That pop you may or may not have heard the other day was the bursting pipedream of a centrist presidential candidate outside the establishment parties. The organizers of a group calling itself Americans Elect decided to close shop after failing to find anyone who would qualify to be its standard-bearer in November.
No one who met the group's eligibility requirements to become its presidential nominee was able to corral the threshold 10,000 endorsements needed from "delegates" in an online nationwide convention. The prospective candidate who came closest, former Louisiana Gov. Buddy Roemer, was able to garner only 6,293 votes. Others who were urged to seek the endorsement, including New York Mayor Michael Bloomberg and former Utah Gov. Jon Huntsman, an early casualty of the 2012 Republican nomination fight, wanted no part of the exercise.
Americans Elect got the collective cold shoulder despite the fact that its organizers, including Peter Ackerman, an investment banker, and former New Jersey Gov. Christine Todd Whitman, were said to have raised $35 million for the project, had won a ballot position for the November election in 29 states, and were on course to qualify in the rest.
This lack of interest from presidential wannabes was surprising in one sense. Evidence of a public yearning for alternatives to the two established parties was clearly seen earlier in the emergence of the tea party movement.
But the indication that Americans Elect would by necessity be a centrist, moderate undertaking apparently was its undoing in this era of political extremism of the left and, particularly, the right. The very bylaws of Americans Elect required a commitment to bipartisanship that has practically become a dirty word in today's politics, at least as practiced in Congress.
One stipulation of the group in particular ran counter to political reality and any concept of good governing. That was its requirement that the presidential nominee select a member of the opposite establishment party as his or her running mate.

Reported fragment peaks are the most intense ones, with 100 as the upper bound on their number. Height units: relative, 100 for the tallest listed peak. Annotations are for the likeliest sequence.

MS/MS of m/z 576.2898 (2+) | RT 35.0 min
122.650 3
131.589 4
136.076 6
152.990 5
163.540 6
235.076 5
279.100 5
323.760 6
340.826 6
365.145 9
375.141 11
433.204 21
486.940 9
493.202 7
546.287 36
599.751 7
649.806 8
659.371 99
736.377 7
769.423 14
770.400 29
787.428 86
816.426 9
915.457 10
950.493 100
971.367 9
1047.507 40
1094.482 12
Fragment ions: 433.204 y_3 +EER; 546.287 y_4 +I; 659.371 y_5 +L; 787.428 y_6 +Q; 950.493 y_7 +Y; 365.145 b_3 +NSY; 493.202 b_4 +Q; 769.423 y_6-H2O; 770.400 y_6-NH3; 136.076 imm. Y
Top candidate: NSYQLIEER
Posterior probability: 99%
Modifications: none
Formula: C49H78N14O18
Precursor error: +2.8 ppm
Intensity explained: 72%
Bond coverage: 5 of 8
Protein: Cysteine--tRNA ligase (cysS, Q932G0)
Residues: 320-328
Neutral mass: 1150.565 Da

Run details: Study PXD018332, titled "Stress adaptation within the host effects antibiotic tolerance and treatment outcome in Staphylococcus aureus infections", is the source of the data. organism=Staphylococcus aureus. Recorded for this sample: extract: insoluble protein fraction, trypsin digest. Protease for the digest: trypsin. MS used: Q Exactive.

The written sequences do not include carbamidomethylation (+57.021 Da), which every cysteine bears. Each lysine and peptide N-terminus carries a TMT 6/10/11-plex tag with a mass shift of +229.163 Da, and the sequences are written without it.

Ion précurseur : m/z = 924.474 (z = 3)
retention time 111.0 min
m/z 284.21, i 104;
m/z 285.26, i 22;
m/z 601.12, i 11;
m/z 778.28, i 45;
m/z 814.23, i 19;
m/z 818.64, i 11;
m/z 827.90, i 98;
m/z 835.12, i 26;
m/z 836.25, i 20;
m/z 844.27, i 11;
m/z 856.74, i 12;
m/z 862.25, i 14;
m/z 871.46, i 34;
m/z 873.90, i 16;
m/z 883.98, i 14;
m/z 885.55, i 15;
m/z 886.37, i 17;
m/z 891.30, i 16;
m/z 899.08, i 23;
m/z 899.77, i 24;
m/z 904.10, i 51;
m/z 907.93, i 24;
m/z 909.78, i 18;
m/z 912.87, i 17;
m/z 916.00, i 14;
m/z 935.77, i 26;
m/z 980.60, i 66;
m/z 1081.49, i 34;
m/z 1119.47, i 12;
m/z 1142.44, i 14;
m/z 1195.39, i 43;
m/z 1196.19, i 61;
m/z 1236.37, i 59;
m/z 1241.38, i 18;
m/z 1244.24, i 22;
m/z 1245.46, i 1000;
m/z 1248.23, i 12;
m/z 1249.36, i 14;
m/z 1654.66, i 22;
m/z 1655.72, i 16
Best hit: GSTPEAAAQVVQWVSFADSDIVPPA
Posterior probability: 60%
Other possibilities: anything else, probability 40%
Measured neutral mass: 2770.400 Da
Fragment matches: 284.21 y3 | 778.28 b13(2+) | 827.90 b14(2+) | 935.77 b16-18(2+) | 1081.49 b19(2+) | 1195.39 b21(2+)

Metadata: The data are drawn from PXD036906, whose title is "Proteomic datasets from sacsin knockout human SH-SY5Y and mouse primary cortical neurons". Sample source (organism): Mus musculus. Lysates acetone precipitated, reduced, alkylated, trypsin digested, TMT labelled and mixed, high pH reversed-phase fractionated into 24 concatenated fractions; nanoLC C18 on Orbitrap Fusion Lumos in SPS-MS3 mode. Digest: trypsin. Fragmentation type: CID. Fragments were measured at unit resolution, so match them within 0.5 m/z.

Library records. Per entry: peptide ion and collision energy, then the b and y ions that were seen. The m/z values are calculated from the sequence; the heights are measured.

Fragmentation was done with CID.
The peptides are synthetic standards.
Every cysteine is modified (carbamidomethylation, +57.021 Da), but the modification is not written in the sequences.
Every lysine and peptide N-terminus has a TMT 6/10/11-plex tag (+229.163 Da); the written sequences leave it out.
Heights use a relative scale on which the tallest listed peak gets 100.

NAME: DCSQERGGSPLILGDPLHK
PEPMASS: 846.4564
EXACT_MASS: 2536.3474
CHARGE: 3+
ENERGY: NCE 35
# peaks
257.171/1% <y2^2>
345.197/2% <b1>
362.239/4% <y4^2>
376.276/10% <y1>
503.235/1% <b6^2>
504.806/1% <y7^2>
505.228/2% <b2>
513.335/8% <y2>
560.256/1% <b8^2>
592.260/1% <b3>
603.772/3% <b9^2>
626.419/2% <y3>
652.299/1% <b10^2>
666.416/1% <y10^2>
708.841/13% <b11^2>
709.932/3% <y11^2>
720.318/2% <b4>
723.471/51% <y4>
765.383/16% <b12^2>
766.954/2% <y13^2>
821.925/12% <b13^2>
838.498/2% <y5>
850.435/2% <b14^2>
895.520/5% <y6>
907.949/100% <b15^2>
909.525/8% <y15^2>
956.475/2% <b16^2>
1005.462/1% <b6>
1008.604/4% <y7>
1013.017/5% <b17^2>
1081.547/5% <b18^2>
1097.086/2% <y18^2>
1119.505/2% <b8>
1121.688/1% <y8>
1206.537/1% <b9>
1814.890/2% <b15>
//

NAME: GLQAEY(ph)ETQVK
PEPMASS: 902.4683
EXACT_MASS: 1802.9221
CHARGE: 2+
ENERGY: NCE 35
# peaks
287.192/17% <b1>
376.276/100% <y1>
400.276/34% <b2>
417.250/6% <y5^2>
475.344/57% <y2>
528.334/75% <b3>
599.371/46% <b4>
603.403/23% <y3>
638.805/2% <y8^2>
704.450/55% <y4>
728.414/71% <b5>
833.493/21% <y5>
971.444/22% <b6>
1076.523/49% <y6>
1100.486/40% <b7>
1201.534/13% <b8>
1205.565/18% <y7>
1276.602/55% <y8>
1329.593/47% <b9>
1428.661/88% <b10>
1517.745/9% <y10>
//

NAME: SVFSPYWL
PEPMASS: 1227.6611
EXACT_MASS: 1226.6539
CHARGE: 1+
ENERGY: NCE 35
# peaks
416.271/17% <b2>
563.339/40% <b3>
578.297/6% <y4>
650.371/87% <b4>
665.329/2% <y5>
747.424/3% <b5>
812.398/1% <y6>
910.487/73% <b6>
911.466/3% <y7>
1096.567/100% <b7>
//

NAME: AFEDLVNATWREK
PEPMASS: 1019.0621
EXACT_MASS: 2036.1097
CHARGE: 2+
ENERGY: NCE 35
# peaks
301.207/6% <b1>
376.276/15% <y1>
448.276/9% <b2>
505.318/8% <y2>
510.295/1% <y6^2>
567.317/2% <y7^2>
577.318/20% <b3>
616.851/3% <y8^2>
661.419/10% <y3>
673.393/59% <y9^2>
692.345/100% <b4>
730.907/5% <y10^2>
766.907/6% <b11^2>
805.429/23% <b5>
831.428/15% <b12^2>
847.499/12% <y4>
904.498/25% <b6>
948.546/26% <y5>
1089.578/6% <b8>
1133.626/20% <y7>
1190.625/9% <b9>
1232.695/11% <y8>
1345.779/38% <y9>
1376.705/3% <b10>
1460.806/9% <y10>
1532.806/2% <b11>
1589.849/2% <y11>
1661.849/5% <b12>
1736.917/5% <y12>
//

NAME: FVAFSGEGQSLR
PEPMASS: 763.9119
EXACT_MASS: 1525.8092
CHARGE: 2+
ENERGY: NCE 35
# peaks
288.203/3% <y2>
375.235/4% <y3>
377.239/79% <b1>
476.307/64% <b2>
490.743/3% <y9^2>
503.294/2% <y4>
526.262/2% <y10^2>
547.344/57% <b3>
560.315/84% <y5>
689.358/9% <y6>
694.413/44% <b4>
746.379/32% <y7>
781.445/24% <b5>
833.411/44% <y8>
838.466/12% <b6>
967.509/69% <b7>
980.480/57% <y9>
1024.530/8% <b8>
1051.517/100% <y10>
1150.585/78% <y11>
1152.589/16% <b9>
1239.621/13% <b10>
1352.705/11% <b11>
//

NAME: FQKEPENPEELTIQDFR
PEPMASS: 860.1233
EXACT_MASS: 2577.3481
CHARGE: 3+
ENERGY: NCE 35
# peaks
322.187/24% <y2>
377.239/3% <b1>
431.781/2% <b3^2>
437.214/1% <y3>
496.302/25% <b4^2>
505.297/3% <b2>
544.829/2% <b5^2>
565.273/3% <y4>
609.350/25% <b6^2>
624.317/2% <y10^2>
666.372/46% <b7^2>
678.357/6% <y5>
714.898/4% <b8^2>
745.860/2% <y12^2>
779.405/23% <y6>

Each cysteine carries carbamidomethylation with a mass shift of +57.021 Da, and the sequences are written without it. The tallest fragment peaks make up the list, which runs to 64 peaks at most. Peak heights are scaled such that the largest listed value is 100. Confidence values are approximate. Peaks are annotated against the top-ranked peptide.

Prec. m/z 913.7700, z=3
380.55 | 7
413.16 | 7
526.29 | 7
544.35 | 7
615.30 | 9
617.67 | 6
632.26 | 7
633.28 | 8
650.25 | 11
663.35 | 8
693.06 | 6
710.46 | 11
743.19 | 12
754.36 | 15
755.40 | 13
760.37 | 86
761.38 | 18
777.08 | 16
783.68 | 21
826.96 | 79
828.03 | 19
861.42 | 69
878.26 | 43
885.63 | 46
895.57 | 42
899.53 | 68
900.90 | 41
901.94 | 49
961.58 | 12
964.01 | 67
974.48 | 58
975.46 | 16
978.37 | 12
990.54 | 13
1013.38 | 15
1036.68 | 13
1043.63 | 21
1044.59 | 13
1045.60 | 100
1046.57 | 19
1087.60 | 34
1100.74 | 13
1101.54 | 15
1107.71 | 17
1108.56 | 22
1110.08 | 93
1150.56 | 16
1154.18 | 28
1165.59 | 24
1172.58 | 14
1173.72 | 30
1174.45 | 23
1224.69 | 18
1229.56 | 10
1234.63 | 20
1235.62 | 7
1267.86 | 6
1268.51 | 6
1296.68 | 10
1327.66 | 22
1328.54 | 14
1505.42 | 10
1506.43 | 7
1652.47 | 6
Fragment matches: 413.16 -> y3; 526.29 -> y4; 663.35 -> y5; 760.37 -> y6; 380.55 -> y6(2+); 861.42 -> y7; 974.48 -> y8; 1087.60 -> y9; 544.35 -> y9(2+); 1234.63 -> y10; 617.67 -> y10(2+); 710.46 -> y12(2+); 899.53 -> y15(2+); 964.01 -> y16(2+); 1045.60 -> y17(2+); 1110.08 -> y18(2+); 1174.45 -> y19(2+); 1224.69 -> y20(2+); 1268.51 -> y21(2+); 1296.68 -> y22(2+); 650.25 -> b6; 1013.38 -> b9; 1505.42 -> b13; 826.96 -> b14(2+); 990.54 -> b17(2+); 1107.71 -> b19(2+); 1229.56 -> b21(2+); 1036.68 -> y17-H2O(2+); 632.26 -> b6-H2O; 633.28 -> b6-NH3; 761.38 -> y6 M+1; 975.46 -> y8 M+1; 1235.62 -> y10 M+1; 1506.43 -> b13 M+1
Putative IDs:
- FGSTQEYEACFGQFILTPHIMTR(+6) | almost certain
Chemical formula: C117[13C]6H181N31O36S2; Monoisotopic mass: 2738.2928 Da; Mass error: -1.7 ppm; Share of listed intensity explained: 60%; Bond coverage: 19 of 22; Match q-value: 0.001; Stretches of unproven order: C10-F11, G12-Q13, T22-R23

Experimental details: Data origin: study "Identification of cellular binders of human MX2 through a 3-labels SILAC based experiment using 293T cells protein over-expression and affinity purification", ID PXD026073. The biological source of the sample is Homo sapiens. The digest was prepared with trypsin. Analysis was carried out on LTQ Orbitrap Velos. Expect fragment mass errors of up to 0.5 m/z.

If one truly outstanding Republican and one similarly worthy Democrat could have been found willing to run as a team, the chances seemed far-fetched that they could agree on a platform that would appeal to enough voters from their old parties to win election. For all the disaffection the established parties have caused, they remain considerable players in grass-roots organization in most states.
Also, what if this nonpartisan ticket won? Would a Congress of establishment-party partisans follow its leadership? And if the president, drawn from one party, were to die, what guarantee would there be of policy continuity under his successor from the other party? The original constitutional process for selection -- in which the Electoral College winner was president and the runner-up was vice president -- was scrapped because of the danger to that continuity.
No problem existed in the first two elections, when the first two vote-getters -- Washington and Adams -- were of the same political faction, the Federalists. But when Adams was subsequently elected president, his runner-up was Jefferson, the leading Anti-Federalist. The Constitution was soon amended to provide for separate elections for the two offices, enhancing the likelihood of policy compatibility.
Although down through the years, presidents and their vice presidents have not always marched in lockstep, on succession the standbys have generally sought to adhere to the precepts of their predecessors. Indeed, in 1988, one of then-Vice President George H.W. Bush's strongest appeals was the perception that his election would be in effect a third term for the Ronald Reagan era.
Had Americans Elect carried on to the general election, there is also the same danger of a pernicious outcome posed by a third-party candidacy. In 2000, the presidential bid of Ralph Nader arguably siphoned off enough votes from Democrat Al Gore in certain states to make the election of Republican George W. Bush possible, with a decisive helping hand from the Supreme Court.
The emergence of a potent centrist party in the United States would be, at this time of flagrant partisanship, a development devoutly to be wished. However, the Americans Elect formula was an unrealistic answer.